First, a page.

The term supervolcano was first used in a TV documentary to describe eruptions of more than 1,000 cubic kilometres of magma. Such volcanoes are devastating, but very rare. The last one happened at Toba in Sumatra, Indonesia, 74,000 years ago.
The active volcanic system at Yellowstone National Park has resulted in super-eruptions - the most recent happened 640,000 years ago. Yellowstone's volcanism is powered by magma rising from a hotspot. The relatively thick continental crust causes large amounts of magma to build up underground.
Image: Grand Prismatic Spring, one of the many thermal springs in the volcanically active Yellowstone National Park (credit: Douglas Faulkner/SPL)
Yellowstone is one of a small number of active supervolcanoes.
The volcanic system beneath Yellowstone is huge and may one day cause a super-sized eruption of ash and lava, as it has in the past. However, such an eruption is extremely unlikely to happen anytime soon.
How big is the magma chamber at Yellowstone?
Seismologists study how earthquake waves travel through the Earth to map the huge magma chamber below Yellowstone National Park.
Scientists find evidence of a supervolcano's devastating power.
Archaeologists working in Orchard, Nebraska, found hundreds of fossilised prehistoric animals that were killed by ash from a volcanic eruption. When they traced the source of the ash, they discovered that it was a supervolcano 1,600km away in Bruneau Jarbridge, Idaho. The hotspot that powered the Bruneau Jarbridge eruption 12-10.5 million years ago caused a trail of prehistoric super-eruptions as the North American plate moved over it.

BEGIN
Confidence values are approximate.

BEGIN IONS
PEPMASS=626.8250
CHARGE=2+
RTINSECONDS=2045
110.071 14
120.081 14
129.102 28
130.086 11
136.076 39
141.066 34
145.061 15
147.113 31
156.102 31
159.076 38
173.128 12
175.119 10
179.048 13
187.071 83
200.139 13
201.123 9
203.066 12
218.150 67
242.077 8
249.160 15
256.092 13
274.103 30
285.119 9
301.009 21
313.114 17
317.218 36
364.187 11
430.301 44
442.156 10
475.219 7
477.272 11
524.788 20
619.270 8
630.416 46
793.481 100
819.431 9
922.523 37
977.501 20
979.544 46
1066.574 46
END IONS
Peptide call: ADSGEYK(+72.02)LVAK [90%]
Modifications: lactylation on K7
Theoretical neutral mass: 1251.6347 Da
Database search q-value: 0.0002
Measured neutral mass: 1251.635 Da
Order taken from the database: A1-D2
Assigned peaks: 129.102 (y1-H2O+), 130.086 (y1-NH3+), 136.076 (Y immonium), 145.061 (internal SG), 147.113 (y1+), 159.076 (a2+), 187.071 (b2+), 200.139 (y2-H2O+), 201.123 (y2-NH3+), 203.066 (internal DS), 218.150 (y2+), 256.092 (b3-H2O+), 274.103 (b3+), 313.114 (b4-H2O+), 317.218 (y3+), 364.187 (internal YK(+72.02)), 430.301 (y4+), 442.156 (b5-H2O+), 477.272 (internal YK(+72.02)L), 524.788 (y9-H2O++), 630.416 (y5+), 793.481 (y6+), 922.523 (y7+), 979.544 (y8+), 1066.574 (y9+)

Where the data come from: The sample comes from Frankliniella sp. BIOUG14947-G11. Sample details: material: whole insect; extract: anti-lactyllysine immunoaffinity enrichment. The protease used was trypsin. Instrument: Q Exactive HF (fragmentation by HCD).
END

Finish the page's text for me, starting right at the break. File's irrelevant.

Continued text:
A supervolcano is a volcano capable of producing a volcanic eruption with an ejecta mass greater than 1015 kg (1012 t). Supervolcanoes occur when magma in the mantle rises into the crust but is unable to break through the crust, and pressure builds in a large and growing magma pool until the crust is unable to contain the pressure. This can occur at hotspots (for example, Yellowstone Caldera) or at subduction zones (for example, Toba). Another setting for the eruption of very large amounts of volcanic material is in large igneous provinces, which can cover huge areas with lava and volcanic ash, causing long-lasting climate change (such as the triggering of a small ice age or global warming), which can threaten species with extinction. The Oruanui eruption of New Zealand's Taupo Volcano, the world's most recent supereruption, had a Volcanic Explosivity Index of 8.